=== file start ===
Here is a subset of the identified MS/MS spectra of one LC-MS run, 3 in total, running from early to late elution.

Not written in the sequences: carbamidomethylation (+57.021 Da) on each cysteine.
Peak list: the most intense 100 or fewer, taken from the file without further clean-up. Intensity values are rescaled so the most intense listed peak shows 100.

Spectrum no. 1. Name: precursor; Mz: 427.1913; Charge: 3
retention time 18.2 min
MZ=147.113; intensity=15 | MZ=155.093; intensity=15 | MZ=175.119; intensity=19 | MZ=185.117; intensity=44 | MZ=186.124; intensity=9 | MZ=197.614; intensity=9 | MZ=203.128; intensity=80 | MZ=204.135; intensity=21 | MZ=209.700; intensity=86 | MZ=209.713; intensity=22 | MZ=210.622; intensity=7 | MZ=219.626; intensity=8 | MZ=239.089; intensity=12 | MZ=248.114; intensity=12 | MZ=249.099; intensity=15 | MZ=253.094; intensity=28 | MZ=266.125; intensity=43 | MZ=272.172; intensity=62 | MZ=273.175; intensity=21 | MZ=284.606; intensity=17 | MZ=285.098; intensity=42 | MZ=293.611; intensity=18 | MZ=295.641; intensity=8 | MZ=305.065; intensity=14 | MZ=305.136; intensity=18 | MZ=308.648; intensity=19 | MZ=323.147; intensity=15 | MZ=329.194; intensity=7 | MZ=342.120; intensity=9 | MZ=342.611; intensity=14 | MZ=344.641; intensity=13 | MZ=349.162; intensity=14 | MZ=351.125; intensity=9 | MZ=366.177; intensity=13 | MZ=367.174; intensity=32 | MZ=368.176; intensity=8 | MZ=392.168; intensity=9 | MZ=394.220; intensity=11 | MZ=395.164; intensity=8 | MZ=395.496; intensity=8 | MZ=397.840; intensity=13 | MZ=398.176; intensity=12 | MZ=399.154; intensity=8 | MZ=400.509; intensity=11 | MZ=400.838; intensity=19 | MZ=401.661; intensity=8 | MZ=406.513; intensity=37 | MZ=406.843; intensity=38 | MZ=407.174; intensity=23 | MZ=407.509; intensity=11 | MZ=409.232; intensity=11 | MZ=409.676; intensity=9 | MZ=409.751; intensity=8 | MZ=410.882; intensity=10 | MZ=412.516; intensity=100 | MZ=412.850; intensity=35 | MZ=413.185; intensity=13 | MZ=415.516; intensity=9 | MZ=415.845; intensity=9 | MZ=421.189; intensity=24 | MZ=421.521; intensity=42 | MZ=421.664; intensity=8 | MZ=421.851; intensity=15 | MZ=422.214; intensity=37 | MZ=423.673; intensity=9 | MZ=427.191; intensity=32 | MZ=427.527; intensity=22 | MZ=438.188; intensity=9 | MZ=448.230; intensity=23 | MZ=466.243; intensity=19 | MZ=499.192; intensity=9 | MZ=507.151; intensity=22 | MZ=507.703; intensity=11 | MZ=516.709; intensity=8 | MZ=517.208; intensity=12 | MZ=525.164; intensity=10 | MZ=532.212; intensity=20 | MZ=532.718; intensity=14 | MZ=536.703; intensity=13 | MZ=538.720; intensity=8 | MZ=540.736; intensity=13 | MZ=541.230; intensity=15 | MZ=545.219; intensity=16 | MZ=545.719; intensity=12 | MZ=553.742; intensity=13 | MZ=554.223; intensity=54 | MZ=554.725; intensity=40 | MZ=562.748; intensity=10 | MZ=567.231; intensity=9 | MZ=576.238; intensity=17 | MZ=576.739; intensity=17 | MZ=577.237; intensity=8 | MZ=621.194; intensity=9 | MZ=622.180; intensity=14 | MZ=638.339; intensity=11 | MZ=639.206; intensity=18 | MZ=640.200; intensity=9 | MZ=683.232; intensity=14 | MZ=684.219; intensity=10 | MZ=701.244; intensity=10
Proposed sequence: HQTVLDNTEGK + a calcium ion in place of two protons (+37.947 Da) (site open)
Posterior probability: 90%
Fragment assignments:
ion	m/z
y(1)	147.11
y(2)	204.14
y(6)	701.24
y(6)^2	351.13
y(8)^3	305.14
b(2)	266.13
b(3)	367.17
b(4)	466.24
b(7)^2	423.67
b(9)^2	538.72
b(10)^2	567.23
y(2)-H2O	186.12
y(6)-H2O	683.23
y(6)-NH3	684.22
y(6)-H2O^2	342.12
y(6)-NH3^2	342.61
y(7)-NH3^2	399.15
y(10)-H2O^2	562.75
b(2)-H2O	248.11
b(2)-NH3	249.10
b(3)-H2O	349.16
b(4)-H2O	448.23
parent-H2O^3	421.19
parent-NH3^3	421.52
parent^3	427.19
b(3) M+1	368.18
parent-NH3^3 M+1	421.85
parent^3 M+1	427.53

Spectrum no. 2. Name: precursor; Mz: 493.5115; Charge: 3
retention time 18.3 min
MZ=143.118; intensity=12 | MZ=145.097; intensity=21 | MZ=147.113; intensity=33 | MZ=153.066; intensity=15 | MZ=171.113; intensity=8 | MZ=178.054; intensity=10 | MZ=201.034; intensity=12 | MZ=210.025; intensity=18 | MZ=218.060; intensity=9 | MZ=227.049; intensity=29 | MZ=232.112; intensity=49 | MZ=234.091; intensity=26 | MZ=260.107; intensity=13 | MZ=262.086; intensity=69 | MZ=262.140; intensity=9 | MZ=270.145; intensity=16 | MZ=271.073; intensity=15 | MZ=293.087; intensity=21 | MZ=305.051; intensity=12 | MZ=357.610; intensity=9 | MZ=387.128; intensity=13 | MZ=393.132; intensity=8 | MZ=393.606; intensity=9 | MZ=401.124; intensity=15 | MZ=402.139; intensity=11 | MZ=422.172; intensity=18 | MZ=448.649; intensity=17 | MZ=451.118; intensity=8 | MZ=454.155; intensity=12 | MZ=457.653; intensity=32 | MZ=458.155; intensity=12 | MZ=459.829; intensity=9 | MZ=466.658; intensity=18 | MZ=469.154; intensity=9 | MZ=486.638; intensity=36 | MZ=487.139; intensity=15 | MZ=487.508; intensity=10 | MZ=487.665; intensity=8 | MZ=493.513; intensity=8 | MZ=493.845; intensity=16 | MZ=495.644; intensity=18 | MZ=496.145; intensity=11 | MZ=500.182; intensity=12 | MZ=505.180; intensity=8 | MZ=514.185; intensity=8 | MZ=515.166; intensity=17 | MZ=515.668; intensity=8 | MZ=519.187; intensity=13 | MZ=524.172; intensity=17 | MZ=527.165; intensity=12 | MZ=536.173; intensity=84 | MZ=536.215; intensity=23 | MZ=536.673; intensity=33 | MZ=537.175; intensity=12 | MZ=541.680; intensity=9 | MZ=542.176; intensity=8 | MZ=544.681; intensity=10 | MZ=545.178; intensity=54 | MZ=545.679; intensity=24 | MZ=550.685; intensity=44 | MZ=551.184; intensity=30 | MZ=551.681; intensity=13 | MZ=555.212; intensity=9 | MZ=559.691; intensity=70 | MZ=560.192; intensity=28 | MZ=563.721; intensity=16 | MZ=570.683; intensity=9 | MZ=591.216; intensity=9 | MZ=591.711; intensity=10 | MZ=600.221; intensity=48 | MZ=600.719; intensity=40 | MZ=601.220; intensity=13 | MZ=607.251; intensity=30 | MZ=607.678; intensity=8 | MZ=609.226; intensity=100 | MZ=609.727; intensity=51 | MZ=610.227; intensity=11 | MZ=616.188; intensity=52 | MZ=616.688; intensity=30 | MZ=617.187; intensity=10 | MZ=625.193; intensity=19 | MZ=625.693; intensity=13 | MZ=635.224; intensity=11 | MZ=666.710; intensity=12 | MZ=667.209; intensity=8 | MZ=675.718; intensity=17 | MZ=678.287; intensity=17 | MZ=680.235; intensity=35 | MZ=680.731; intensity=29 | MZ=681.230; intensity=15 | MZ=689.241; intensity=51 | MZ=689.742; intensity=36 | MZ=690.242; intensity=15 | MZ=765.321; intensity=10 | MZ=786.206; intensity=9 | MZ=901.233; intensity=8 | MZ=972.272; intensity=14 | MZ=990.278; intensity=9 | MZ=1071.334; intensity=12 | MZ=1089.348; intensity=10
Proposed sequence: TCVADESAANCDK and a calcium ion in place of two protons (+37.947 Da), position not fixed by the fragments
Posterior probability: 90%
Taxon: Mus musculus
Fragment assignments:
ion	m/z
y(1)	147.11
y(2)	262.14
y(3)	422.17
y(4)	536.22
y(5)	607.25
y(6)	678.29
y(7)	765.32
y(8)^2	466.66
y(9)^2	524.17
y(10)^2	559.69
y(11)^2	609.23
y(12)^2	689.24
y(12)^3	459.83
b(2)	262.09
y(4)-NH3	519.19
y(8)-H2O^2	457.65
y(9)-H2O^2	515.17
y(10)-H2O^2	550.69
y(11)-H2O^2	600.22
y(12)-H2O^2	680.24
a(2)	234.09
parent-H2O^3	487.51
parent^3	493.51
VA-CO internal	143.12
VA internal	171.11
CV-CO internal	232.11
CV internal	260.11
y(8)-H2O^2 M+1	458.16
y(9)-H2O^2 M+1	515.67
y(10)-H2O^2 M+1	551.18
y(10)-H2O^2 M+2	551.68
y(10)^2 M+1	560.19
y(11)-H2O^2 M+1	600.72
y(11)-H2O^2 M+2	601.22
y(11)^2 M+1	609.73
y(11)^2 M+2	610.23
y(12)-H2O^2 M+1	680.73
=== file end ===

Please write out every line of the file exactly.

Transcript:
Here is a subset of the identified MS/MS spectra of one LC-MS run, 3 in total, running from early to late elution.

Not written in the sequences: carbamidomethylation (+57.021 Da) on each cysteine.
Peak list: the most intense 100 or fewer, taken from the file without further clean-up. Intensity values are rescaled so the most intense listed peak shows 100.

Spectrum no. 1. Name: precursor; Mz: 427.1913; Charge: 3
retention time 18.2 min
MZ=147.113; intensity=15 | MZ=155.093; intensity=15 | MZ=175.119; intensity=19 | MZ=185.117; intensity=44 | MZ=186.124; intensity=9 | MZ=197.614; intensity=9 | MZ=203.128; intensity=80 | MZ=204.135; intensity=21 | MZ=209.700; intensity=86 | MZ=209.713; intensity=22 | MZ=210.622; intensity=7 | MZ=219.626; intensity=8 | MZ=239.089; intensity=12 | MZ=248.114; intensity=12 | MZ=249.099; intensity=15 | MZ=253.094; intensity=28 | MZ=266.125; intensity=43 | MZ=272.172; intensity=62 | MZ=273.175; intensity=21 | MZ=284.606; intensity=17 | MZ=285.098; intensity=42 | MZ=293.611; intensity=18 | MZ=295.641; intensity=8 | MZ=305.065; intensity=14 | MZ=305.136; intensity=18 | MZ=308.648; intensity=19 | MZ=323.147; intensity=15 | MZ=329.194; intensity=7 | MZ=342.120; intensity=9 | MZ=342.611; intensity=14 | MZ=344.641; intensity=13 | MZ=349.162; intensity=14 | MZ=351.125; intensity=9 | MZ=366.177; intensity=13 | MZ=367.174; intensity=32 | MZ=368.176; intensity=8 | MZ=392.168; intensity=9 | MZ=394.220; intensity=11 | MZ=395.164; intensity=8 | MZ=395.496; intensity=8 | MZ=397.840; intensity=13 | MZ=398.176; intensity=12 | MZ=399.154; intensity=8 | MZ=400.509; intensity=11 | MZ=400.838; intensity=19 | MZ=401.661; intensity=8 | MZ=406.513; intensity=37 | MZ=406.843; intensity=38 | MZ=407.174; intensity=23 | MZ=407.509; intensity=11 | MZ=409.232; intensity=11 | MZ=409.676; intensity=9 | MZ=409.751; intensity=8 | MZ=410.882; intensity=10 | MZ=412.516; intensity=100 | MZ=412.850; intensity=35 | MZ=413.185; intensity=13 | MZ=415.516; intensity=9 | MZ=415.845; intensity=9 | MZ=421.189; intensity=24 | MZ=421.521; intensity=42 | MZ=421.664; intensity=8 | MZ=421.851; intensity=15 | MZ=422.214; intensity=37 | MZ=423.673; intensity=9 | MZ=427.191; intensity=32 | MZ=427.527; intensity=22 | MZ=438.188; intensity=9 | MZ=448.230; intensity=23 | MZ=466.243; intensity=19 | MZ=499.192; intensity=9 | MZ=507.151; intensity=22 | MZ=507.703; intensity=11 | MZ=516.709; intensity=8 | MZ=517.208; intensity=12 | MZ=525.164; intensity=10 | MZ=532.212; intensity=20 | MZ=532.718; intensity=14 | MZ=536.703; intensity=13 | MZ=538.720; intensity=8 | MZ=540.736; intensity=13 | MZ=541.230; intensity=15 | MZ=545.219; intensity=16 | MZ=545.719; intensity=12 | MZ=553.742; intensity=13 | MZ=554.223; intensity=54 | MZ=554.725; intensity=40 | MZ=562.748; intensity=10 | MZ=567.231; intensity=9 | MZ=576.238; intensity=17 | MZ=576.739; intensity=17 | MZ=577.237; intensity=8 | MZ=621.194; intensity=9 | MZ=622.180; intensity=14 | MZ=638.339; intensity=11 | MZ=639.206; intensity=18 | MZ=640.200; intensity=9 | MZ=683.232; intensity=14 | MZ=684.219; intensity=10 | MZ=701.244; intensity=10
Proposed sequence: HQTVLDNTEGK + a calcium ion in place of two protons (+37.947 Da) (site open)
Posterior probability: 90%
Fragment assignments:
ion	m/z
y(1)	147.11
y(2)	204.14
y(6)	701.24
y(6)^2	351.13
y(8)^3	305.14
b(2)	266.13
b(3)	367.17
b(4)	466.24
b(7)^2	423.67
b(9)^2	538.72
b(10)^2	567.23
y(2)-H2O	186.12
y(6)-H2O	683.23
y(6)-NH3	684.22
y(6)-H2O^2	342.12
y(6)-NH3^2	342.61
y(7)-NH3^2	399.15
y(10)-H2O^2	562.75
b(2)-H2O	248.11
b(2)-NH3	249.10
b(3)-H2O	349.16
b(4)-H2O	448.23
parent-H2O^3	421.19
parent-NH3^3	421.52
parent^3	427.19
b(3) M+1	368.18
parent-NH3^3 M+1	421.85
parent^3 M+1	427.53

Spectrum no. 2. Name: precursor; Mz: 493.5115; Charge: 3
retention time 18.3 min
MZ=143.118; intensity=12 | MZ=145.097; intensity=21 | MZ=147.113; intensity=33 | MZ=153.066; intensity=15 | MZ=171.113; intensity=8 | MZ=178.054; intensity=10 | MZ=201.034; intensity=12 | MZ=210.025; intensity=18 | MZ=218.060; intensity=9 | MZ=227.049; intensity=29 | MZ=232.112; intensity=49 | MZ=234.091; intensity=26 | MZ=260.107; intensity=13 | MZ=262.086; intensity=69 | MZ=262.140; intensity=9 | MZ=270.145; intensity=16 | MZ=271.073; intensity=15 | MZ=293.087; intensity=21 | MZ=305.051; intensity=12 | MZ=357.610; intensity=9 | MZ=387.128; intensity=13 | MZ=393.132; intensity=8 | MZ=393.606; intensity=9 | MZ=401.124; intensity=15 | MZ=402.139; intensity=11 | MZ=422.172; intensity=18 | MZ=448.649; intensity=17 | MZ=451.118; intensity=8 | MZ=454.155; intensity=12 | MZ=457.653; intensity=32 | MZ=458.155; intensity=12 | MZ=459.829; intensity=9 | MZ=466.658; intensity=18 | MZ=469.154; intensity=9 | MZ=486.638; intensity=36 | MZ=487.139; intensity=15 | MZ=487.508; intensity=10 | MZ=487.665; intensity=8 | MZ=493.513; intensity=8 | MZ=493.845; intensity=16 | MZ=495.644; intensity=18 | MZ=496.145; intensity=11 | MZ=500.182; intensity=12 | MZ=505.180; intensity=8 | MZ=514.185; intensity=8 | MZ=515.166; intensity=17 | MZ=515.668; intensity=8 | MZ=519.187; intensity=13 | MZ=524.172; intensity=17 | MZ=527.165; intensity=12 | MZ=536.173; intensity=84 | MZ=536.215; intensity=23 | MZ=536.673; intensity=33 | MZ=537.175; intensity=12 | MZ=541.680; intensity=9 | MZ=542.176; intensity=8 | MZ=544.681; intensity=10 | MZ=545.178; intensity=54 | MZ=545.679; intensity=24 | MZ=550.685; intensity=44 | MZ=551.184; intensity=30 | MZ=551.681; intensity=13 | MZ=555.212; intensity=9 | MZ=559.691; intensity=70 | MZ=560.192; intensity=28 | MZ=563.721; intensity=16 | MZ=570.683; intensity=9 | MZ=591.216; intensity=9 | MZ=591.711; intensity=10 | MZ=600.221; intensity=48 | MZ=600.719; intensity=40 | MZ=601.220; intensity=13 | MZ=607.251; intensity=30 | MZ=607.678; intensity=8 | MZ=609.226; intensity=100 | MZ=609.727; intensity=51 | MZ=610.227; intensity=11 | MZ=616.188; intensity=52 | MZ=616.688; intensity=30 | MZ=617.187; intensity=10 | MZ=625.193; intensity=19 | MZ=625.693; intensity=13 | MZ=635.224; intensity=11 | MZ=666.710; intensity=12 | MZ=667.209; intensity=8 | MZ=675.718; intensity=17 | MZ=678.287; intensity=17 | MZ=680.235; intensity=35 | MZ=680.731; intensity=29 | MZ=681.230; intensity=15 | MZ=689.241; intensity=51 | MZ=689.742; intensity=36 | MZ=690.242; intensity=15 | MZ=765.321; intensity=10 | MZ=786.206; intensity=9 | MZ=901.233; intensity=8 | MZ=972.272; intensity=14 | MZ=990.278; intensity=9 | MZ=1071.334; intensity=12 | MZ=1089.348; intensity=10
Proposed sequence: TCVADESAANCDK and a calcium ion in place of two protons (+37.947 Da), position not fixed by the fragments
Posterior probability: 90%
Taxon: Mus musculus
Fragment assignments:
ion	m/z
y(1)	147.11
y(2)	262.14
y(3)	422.17
y(4)	536.22
y(5)	607.25
y(6)	678.29
y(7)	765.32
y(8)^2	466.66
y(9)^2	524.17
y(10)^2	559.69
y(11)^2	609.23
y(12)^2	689.24
y(12)^3	459.83
b(2)	262.09
y(4)-NH3	519.19
y(8)-H2O^2	457.65
y(9)-H2O^2	515.17
y(10)-H2O^2	550.69
y(11)-H2O^2	600.22
y(12)-H2O^2	680.24
a(2)	234.09
parent-H2O^3	487.51
parent^3	493.51
VA-CO internal	143.12
VA internal	171.11
CV-CO internal	232.11
CV internal	260.11
y(8)-H2O^2 M+1	458.16
y(9)-H2O^2 M+1	515.67
y(10)-H2O^2 M+1	551.18
y(10)-H2O^2 M+2	551.68
y(10)^2 M+1	560.19
y(11)-H2O^2 M+1	600.72
y(11)-H2O^2 M+2	601.22
y(11)^2 M+1	609.73
y(11)^2 M+2	610.23
y(12)-H2O^2 M+1	680.73